About This Item
- Full TextFull Text(subscription required)
- Pay-Per-View PurchasePay-Per-View
Purchase Options Explain
Share This Item
Rock fabric controls on pore evolution and porosity–permeability trends in oolitic grainstone reservoirs and reservoir analogs
1Kansas Interdisciplinary Carbonates Consortium, Department of Geology, University of Kansas, Lawrence, Kansas; present address: Shell Exploration and Production Company, Houston, Texas; [email protected]
2Kansas Interdisciplinary Carbonates Consortium, Department of Geology, University of Kansas, Lawrence, Kansas; [email protected]
3Kansas Interdisciplinary Carbonates Consortium, Department of Geology, University of Kansas, Lawrence, Kansas; [email protected]
Although the general influence of rock fabric on porosity and permeability (Φ–k) within carbonates is well documented, if and how pore evolution and Φ–k scatter quantitatively relate to depositional fabric remains poorly constrained. This project empirically explores this uncertainty within oolitic grainstones from a range of geologic ages and diagenetic histories to understand depositional sediment–pore relationships and how they can evolve with lithification. Integrating data from point counting, digital image analysis, nuclear magnetic resonance, and core analysis of Holocene, Pleistocene, Pennsylvanian, and Mississippian oolitic grainstones reveals quantitative relations among rock fabric, pores, and petrophysical parameters. Oolitic grainstones of similar sedimentology taken from distinct diagenetic scenarios display a unique combination of pore size, shape, spatial distribution, and Φ–k character. Within each scenario, pore attributes and k are correlated more closely with grain size, sorting, and type than with cementation and compaction. Collectively, these results are interpreted to suggest that sedimentology controls the trends or variability within an oolitic succession but that diagenesis defines the absolute values of pore attributes and petrophysical parameters. These findings suggest that petrophysical variability within oolitic reservoirs may closely follow sedimentologic trends, which may be predictable within a stratigraphic framework.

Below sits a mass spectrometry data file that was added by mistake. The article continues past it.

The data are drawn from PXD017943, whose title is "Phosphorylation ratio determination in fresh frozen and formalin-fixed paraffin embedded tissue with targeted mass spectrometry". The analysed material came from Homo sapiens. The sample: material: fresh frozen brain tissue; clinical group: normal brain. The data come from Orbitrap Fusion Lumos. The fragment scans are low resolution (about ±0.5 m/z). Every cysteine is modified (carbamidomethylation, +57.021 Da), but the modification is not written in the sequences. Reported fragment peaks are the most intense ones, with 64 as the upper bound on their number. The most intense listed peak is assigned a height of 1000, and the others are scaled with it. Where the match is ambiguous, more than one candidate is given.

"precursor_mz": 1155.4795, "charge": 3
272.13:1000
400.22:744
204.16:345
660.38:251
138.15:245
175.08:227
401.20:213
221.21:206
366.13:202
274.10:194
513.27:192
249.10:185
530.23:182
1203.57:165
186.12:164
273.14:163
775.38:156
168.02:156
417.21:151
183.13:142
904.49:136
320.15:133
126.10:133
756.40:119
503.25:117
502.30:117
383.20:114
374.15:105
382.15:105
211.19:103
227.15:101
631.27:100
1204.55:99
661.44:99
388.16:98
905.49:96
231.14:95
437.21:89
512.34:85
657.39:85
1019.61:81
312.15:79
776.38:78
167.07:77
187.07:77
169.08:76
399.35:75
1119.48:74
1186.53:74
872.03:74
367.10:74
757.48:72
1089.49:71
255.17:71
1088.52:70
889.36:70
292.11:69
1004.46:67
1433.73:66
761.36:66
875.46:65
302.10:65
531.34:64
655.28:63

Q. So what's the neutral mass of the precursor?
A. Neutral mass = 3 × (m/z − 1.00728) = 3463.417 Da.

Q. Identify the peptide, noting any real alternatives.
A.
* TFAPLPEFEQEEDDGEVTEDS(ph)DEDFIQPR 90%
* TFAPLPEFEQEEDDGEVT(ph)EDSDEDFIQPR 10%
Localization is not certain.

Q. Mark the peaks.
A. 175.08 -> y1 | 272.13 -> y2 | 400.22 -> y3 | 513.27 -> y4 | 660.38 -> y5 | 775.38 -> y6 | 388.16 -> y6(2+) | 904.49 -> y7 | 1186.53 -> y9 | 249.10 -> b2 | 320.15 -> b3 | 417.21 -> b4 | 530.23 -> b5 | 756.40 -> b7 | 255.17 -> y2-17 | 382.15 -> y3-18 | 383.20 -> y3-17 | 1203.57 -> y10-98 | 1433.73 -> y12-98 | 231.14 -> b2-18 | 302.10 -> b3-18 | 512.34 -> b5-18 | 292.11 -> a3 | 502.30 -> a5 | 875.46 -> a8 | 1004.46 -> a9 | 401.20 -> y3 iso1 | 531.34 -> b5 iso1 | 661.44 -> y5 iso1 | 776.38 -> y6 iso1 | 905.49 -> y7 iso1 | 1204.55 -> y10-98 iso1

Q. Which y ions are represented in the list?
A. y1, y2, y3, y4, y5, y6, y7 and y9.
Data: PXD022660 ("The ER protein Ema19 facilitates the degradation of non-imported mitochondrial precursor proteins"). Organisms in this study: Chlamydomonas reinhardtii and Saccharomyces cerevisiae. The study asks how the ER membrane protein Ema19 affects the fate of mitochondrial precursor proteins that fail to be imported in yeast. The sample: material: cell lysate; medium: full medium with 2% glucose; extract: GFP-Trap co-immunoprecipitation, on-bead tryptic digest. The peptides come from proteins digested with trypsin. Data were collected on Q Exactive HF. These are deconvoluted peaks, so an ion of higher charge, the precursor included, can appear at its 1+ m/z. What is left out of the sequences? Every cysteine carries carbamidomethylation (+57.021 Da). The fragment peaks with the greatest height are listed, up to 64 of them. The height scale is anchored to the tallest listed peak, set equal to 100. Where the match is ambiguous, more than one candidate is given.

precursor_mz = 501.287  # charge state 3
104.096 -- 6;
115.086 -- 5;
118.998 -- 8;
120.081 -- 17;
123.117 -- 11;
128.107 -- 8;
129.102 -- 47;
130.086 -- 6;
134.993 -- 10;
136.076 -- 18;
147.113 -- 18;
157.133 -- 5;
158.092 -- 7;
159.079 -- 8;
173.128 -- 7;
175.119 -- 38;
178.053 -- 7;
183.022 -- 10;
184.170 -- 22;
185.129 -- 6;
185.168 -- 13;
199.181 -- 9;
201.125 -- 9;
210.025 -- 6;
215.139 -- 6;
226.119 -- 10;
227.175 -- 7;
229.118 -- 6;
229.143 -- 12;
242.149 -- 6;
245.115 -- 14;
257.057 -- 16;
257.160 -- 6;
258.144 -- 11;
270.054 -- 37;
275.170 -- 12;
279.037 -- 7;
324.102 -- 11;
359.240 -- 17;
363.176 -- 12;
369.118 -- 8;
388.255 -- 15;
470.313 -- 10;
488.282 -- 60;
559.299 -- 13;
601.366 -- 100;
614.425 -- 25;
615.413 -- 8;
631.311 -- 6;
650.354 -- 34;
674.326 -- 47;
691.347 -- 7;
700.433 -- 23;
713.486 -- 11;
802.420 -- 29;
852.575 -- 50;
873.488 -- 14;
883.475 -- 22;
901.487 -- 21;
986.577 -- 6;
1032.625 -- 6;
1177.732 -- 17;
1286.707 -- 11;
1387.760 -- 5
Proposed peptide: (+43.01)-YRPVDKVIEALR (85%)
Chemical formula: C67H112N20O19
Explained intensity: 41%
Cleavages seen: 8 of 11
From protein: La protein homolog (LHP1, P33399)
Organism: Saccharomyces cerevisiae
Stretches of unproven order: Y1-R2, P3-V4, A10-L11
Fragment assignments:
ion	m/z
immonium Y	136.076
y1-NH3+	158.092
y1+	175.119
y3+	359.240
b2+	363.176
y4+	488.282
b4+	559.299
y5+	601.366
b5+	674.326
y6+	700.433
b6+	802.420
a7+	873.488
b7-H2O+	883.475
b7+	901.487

Pay-Per-View Purchase Options
The article is available through a document delivery service. Explain these Purchase Options.
|Watermarked PDF Document: $14
|Open PDF Document: $24
Members of AAPG receive access to the full AAPG Bulletin Archives as part of their membership. For more information, contact the AAPG Membership Department at [email protected].